I watched this communication, and the confusion on both sides, and offered the suggestion "I don't think she knows what 'No' means and is trying to find out".
The mother laughed and said "Of course." Then she went to Julia, said "No," gently, and, as she said it, picked Julia up and moved her across the room to a pile of building blocks. Both were completely satisfied.

In the first exchange perhaps the child thought "No" meant "I am waiting and looking and expect you to eventually pick up that statue. And I am getting mad at you."
In the second exchange the message was clear. "No" meant "stop doing what you are doing and move away to another part of the room or another activity," (and, thanks to the clear and gentle way of speaking, "I am not mad at you").

Children do not understand the language of reasoning until around age six. They need clear demonstrations along with words.
It is very helpful for parents to realize that their child is not trying to be bad, but she is being a normal, intelligent human being trying to find out how to behave. She is carrying out research.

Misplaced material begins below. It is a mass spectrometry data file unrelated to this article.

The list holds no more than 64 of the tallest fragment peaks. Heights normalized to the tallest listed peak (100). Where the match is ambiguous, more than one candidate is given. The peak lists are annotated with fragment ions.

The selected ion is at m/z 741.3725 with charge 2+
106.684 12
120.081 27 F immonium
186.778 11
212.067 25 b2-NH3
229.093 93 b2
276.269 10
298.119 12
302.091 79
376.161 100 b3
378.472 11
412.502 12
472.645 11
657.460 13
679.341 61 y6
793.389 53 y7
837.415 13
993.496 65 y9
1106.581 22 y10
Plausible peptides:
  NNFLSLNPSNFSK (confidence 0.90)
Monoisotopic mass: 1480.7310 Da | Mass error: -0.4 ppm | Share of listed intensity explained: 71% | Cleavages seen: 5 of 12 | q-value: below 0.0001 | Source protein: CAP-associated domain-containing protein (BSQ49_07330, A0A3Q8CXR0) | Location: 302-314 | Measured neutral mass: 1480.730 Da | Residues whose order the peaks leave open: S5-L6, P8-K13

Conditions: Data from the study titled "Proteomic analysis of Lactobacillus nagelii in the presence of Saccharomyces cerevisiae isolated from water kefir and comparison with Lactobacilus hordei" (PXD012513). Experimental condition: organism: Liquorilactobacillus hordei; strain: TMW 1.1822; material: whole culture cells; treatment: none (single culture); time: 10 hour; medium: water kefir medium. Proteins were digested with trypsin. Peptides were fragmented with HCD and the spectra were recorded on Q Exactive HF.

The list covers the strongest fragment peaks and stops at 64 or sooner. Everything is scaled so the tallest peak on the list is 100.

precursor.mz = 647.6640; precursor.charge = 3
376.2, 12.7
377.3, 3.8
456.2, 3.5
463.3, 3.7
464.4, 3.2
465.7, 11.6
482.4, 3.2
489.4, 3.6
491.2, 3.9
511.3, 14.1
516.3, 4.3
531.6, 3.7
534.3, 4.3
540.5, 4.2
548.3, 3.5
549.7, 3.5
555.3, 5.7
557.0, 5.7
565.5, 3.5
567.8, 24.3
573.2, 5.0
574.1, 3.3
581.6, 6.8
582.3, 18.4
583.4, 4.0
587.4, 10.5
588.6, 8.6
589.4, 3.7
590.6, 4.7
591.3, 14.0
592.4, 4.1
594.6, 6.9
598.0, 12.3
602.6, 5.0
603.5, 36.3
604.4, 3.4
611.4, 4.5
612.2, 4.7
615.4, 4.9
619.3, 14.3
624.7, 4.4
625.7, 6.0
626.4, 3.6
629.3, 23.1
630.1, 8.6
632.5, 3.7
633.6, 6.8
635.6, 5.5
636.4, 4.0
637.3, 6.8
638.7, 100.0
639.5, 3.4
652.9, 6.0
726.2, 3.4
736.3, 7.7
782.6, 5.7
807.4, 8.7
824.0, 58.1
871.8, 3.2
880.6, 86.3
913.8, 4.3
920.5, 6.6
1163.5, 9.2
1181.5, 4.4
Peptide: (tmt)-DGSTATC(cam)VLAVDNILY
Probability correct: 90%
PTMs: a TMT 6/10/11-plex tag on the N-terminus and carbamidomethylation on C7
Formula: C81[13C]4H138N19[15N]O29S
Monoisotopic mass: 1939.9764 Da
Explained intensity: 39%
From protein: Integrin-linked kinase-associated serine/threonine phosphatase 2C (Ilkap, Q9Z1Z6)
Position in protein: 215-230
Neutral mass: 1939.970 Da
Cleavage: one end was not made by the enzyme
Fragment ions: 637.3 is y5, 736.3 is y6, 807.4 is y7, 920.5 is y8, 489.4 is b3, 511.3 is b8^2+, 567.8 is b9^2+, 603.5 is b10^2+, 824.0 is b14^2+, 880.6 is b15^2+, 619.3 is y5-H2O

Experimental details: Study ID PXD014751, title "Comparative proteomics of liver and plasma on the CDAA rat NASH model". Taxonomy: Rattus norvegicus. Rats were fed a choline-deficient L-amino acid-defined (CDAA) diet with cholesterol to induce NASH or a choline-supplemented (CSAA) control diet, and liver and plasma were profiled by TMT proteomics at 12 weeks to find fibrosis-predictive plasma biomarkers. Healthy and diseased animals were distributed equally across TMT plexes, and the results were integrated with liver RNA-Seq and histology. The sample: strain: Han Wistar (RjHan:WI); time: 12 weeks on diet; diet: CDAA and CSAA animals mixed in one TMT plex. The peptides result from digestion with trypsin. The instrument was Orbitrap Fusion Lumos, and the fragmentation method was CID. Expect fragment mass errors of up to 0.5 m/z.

Teach by Teaching, Not by Correcting
The most powerful tool parents have for sharing their way of life and their values is the example they set. In every waking moment of the child's life, especially in the first three years, she is learning and becoming more and more like those people she finds around her. She will imitate the way of walking, moving and talking, the vocabulary, the handling of objects, the emotions, manners, taste, the respect and consideration (or lack of) for others, and on and on. The first important thing we can do is to surround her with the kind of people we want her to emulate. These are her first teachers.

The second is to avoid correcting when the lesson can be taught in another way. (Of course if a child reaches for a hot pan handle we correct!) For example, if a child is continually slamming the door very loudly, the best approach is to: (1) Note that the child needs to be shown how to close a door carefully and quietly. (2) Choose a neutral moment (which means not an emotionally charged moment when the adult is upset by the door-slamming). (3) Give an amusing, exaggerated and interesting lesson, showing the child how to close the door— turning the handle so carefully and slowly that there is no sound whatsoever. Try other doors, do it over and over, as long as it is being enjoyed by both. With these lessons the adult can teach many important lessons, such as brushing teeth, putting away toys, pouring milk.